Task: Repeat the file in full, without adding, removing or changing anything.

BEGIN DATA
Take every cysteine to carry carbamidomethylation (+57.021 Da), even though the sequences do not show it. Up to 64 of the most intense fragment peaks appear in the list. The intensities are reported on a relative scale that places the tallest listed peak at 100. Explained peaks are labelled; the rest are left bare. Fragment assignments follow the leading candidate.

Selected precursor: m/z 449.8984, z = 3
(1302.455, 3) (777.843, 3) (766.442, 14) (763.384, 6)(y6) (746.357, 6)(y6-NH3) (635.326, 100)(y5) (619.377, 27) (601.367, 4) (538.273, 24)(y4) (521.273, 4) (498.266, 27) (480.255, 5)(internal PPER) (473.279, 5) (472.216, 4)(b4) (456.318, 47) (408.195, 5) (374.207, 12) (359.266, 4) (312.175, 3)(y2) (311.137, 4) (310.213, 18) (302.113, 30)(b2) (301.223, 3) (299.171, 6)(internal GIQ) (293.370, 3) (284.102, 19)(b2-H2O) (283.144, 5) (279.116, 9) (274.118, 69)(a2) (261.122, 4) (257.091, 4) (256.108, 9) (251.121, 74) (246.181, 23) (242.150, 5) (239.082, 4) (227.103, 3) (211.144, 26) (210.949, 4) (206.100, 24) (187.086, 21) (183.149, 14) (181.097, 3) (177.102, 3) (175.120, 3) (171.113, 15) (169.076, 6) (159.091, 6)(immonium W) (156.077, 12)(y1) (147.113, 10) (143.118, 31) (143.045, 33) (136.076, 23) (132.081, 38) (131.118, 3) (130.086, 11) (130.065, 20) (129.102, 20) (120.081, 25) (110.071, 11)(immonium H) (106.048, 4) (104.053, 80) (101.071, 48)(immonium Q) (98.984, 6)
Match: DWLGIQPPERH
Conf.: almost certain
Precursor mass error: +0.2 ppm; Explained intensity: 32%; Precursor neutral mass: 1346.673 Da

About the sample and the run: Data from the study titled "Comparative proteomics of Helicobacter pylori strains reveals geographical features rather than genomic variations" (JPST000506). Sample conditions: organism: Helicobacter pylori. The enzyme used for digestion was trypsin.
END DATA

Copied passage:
Take every cysteine to carry carbamidomethylation (+57.021 Da), even though the sequences do not show it. Up to 64 of the most intense fragment peaks appear in the list. The intensities are reported on a relative scale that places the tallest listed peak at 100. Explained peaks are labelled; the rest are left bare. Fragment assignments follow the leading candidate.

Selected precursor: m/z 449.8984, z = 3
(1302.455, 3) (777.843, 3) (766.442, 14) (763.384, 6)(y6) (746.357, 6)(y6-NH3) (635.326, 100)(y5) (619.377, 27) (601.367, 4) (538.273, 24)(y4) (521.273, 4) (498.266, 27) (480.255, 5)(internal PPER) (473.279, 5) (472.216, 4)(b4) (456.318, 47) (408.195, 5) (374.207, 12) (359.266, 4) (312.175, 3)(y2) (311.137, 4) (310.213, 18) (302.113, 30)(b2) (301.223, 3) (299.171, 6)(internal GIQ) (293.370, 3) (284.102, 19)(b2-H2O) (283.144, 5) (279.116, 9) (274.118, 69)(a2) (261.122, 4) (257.091, 4) (256.108, 9) (251.121, 74) (246.181, 23) (242.150, 5) (239.082, 4) (227.103, 3) (211.144, 26) (210.949, 4) (206.100, 24) (187.086, 21) (183.149, 14) (181.097, 3) (177.102, 3) (175.120, 3) (171.113, 15) (169.076, 6) (159.091, 6)(immonium W) (156.077, 12)(y1) (147.113, 10) (143.118, 31) (143.045, 33) (136.076, 23) (132.081, 38) (131.118, 3) (130.086, 11) (130.065, 20) (129.102, 20) (120.081, 25) (110.071, 11)(immonium H) (106.048, 4) (104.053, 80) (101.071, 48)(immonium Q) (98.984, 6)
Match: DWLGIQPPERH
Conf.: almost certain
Precursor mass error: +0.2 ppm; Explained intensity: 32%; Precursor neutral mass: 1346.673 Da

About the sample and the run: Data from the study titled "Comparative proteomics of Helicobacter pylori strains reveals geographical features rather than genomic variations" (JPST000506). Sample conditions: organism: Helicobacter pylori. The enzyme used for digestion was trypsin.